The more I think about The Prisoner of Azkaban, the more convinced I am that this is where the series truly begins. It becomes darker, more fleshed out - more mature, basically. And that isn't a bad thing, although it's admittedly a little intimidating when you realise Azkaban is the last slim volume in the series.
So, with The Prisoner of Azkaban, it feels like Rowling has finally got some more solid direction for the series. We go from Harry basically bumbling around and somehow managing to thwart two attempts by Voldemort to gain power over wizarding kind - two stories I kinda feel aren't entirely believable, and it's nothing to do with the magic in it - to a string of events where Harry really has to come into his own, and this is where it really begins. On top of that, this third book really fleshes out the world Harry is in, and it helps the story feel more alive. It's not just Hogwarts and the mentioned-but-not-really-explained Ministry of Magic, we now know about the horrors of Azkaban, the Dementors, omens, people surrounding Voldemort, and so on.
I don't really know if I found any flaws as such - bar a certain awkward scene I elaborate on later - but I think the story isn't as "magic" and as compelling as the first book. It doesn't have that same sense of "By all that is unholy this is good", instead you just think "This is good", which is a little bit of a shame. It's still really good and still draws you in, but stepping back allows you to sometimes see the mechanisms and the strings that Rowling has employed to make this work, and the whole Harry Potter Is Special thing does drag a little here.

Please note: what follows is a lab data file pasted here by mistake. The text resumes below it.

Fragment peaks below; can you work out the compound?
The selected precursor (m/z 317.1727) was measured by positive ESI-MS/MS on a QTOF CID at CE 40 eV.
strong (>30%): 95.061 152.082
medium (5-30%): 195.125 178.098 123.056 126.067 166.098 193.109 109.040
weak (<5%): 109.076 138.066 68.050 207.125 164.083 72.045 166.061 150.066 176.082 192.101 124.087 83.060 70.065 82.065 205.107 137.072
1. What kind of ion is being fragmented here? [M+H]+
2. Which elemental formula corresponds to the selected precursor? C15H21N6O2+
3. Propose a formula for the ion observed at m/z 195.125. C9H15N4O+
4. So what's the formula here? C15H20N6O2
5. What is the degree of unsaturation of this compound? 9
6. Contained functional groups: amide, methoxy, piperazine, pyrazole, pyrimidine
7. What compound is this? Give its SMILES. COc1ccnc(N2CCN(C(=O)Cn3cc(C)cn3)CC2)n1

Summary: The Prisoner of Azkaban takes a step backwards to allow the reader to see the wider picture. Whilst Voldemort is still very much a 'thing', we're spared an appearance and instead we get to see some of the back story to various characters. This expansion to the plot also vaguely breaks up the Stuff Only Happens When Harry Is At Hogwarts And Harry Stops It formula we've had from the first two books, because I think in this one he's very much a vehicle for the plot, rather than the driving force.
Favourite Moment: Probably Harry winning the final Quidditch match. And Professor Lupin, who is an excellent character. And Harry smart-talking Malfoy into silence. There's quite a few 'favourite' moments here.
Least Favourite Moment: The over-drawn scene in Hogsmeade with the Hogwarts staff, which is essentially the sledgehammer approach to plot exposition. It is long, it is drawn out, and it is surprisingly clumsy. Rowling doesn't shy from slightly awkward moments to elaborate on plot points, but this goes a little too far towards being the characters turning to the reader and explaining things.
Improvements From Earlier Book(s): Again, Rowling further increases the range of voices in the book, Cho Chang in particular being a welcome example. The teachers, or at least some of them, become more human too, as we begin to see facets of them in situations other than being teachers.